Questions Your Allergist Will Ask You

What Questions Your Allergist Will Ask You At Your Allergy Appointment

Be prepared for certain questions your allergist may ask you.

Once you’ve decided that you need to see an allergist, you should think about the types of questions that your allergist will ask you during your initial visit. Thinking about the answers to these questions before your visit will make your visit more productive and efficient.

1) What is the main reason why you’re seeing an allergist?
While the answer to this question seems obvious to most people, many patients have a hard time communicating to their doctor the main reason why they made the appointment.

For example, the answer might be, “I’ve been suffering from hay fever for years and medicines aren’t working.” Learn about the reasons why you should see an allergist.

2) How long have you had your symptoms?
Knowing how long you’ve had your symptoms helps to determine the likelihood that your symptoms are caused by allergies. Try to remember if you’ve had allergy symptoms since you were a child, or if your symptoms have only been present for a few months or years.

3) What are your symptoms?
Be as specific as possible, including how often your symptoms occur. It may be important for your allergist to know which symptoms bother you the most.

4) What are your triggers?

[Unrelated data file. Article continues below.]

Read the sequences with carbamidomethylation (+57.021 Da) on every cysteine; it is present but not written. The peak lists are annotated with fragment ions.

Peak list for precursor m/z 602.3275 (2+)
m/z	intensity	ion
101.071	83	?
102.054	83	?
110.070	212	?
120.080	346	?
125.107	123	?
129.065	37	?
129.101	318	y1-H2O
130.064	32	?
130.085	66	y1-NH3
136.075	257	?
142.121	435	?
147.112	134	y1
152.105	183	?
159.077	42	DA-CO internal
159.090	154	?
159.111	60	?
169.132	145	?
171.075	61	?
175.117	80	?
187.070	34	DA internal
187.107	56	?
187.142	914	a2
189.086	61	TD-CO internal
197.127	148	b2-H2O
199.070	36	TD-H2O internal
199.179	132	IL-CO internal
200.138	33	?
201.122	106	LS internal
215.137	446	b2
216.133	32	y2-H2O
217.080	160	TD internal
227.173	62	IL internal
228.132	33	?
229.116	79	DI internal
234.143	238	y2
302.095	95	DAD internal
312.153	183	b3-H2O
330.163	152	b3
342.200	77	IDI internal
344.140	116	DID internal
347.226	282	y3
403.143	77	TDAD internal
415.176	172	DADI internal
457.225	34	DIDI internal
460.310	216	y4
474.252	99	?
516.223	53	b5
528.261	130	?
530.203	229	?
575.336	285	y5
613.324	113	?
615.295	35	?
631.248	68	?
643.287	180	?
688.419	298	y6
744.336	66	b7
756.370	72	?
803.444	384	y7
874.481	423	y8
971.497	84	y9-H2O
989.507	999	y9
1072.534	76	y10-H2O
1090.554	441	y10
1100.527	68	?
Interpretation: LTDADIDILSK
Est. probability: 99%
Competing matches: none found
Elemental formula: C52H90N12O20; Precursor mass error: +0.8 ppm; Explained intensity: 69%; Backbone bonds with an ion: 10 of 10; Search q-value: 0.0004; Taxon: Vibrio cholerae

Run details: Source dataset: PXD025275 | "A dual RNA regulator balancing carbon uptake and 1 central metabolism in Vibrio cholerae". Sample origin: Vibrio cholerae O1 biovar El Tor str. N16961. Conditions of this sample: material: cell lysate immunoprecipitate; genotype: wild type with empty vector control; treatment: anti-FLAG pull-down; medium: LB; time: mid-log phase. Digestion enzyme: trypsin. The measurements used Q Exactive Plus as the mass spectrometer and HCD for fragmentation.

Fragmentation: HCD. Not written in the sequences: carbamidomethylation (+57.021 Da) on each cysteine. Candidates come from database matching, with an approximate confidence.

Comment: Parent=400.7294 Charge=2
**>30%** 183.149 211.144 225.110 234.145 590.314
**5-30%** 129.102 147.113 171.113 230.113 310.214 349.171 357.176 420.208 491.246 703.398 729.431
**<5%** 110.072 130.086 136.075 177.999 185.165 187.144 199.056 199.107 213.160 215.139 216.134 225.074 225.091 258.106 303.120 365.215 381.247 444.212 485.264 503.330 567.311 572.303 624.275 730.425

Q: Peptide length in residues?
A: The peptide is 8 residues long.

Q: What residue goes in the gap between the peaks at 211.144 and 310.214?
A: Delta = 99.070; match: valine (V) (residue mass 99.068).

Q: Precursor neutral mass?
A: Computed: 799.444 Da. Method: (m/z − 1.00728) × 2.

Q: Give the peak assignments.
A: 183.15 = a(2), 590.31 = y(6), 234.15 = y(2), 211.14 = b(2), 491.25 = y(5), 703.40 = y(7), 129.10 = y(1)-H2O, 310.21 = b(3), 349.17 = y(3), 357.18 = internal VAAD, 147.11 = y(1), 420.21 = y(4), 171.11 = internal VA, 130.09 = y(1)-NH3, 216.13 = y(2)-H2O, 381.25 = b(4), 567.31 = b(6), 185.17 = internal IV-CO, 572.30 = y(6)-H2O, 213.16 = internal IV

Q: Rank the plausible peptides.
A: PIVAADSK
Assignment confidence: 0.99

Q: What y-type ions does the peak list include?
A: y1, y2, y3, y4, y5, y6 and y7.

You may be seeing the allergist in order to determine this, but you may still be asked this question. Do your symptoms occur year-round, or are they worse during certain times of the year? Do your symptoms become worse around pets, dust, mold, or certain strong odors and perfumes?

5) What medications have you tried?
If you’ve tried allergy medications in the past without good results, this is important to tell your allergist. This information will help your allergist know what doesn’t work for you, as well as what medications you haven’t tried that may work for you.

6) Have you ever had allergy testing or allergy shots?
If you saw an allergist a year ago and had allergy testing, this information is very important for your current allergist to know.

Also, if you tried allergy shots, your allergist will want to know if they helped your symptoms, and if you had any side effects from the allergy shots.

7) What medications are you taking now?
Bring a list of all of your current medications, whether or not these medications are being taken for allergies or another medical condition.

8) What medications are you allergic to?
Bring a list of all of your medication allergies, as well as what symptoms you experienced as a result of taking these medications.

9) What other allergic diseases do you suffer from?
For example, do you have food allergies, insect bite or sting allergies, skin allergies, nasal allergies or asthma? People with allergies tend to have more than one allergic disease, so it’s important for your allergist to know all of your allergic symptoms.

10) What is your social history?
This is a miscellaneous group of information that is a very important part of your visit with your allergist. This includes your occupation and hobbies (that might expose you to allergens or irritants), presence of mold or water damage in your home, pet exposures, smoking history, and types of allergy control measures you might use (such as air filters and dust mite covers).

Learn about what questions you should ask your allergist.


Buttram J, More D, Quinn J. Allergy and Immunology. The Complete History and Physical Exam Guide. 2003:53-69.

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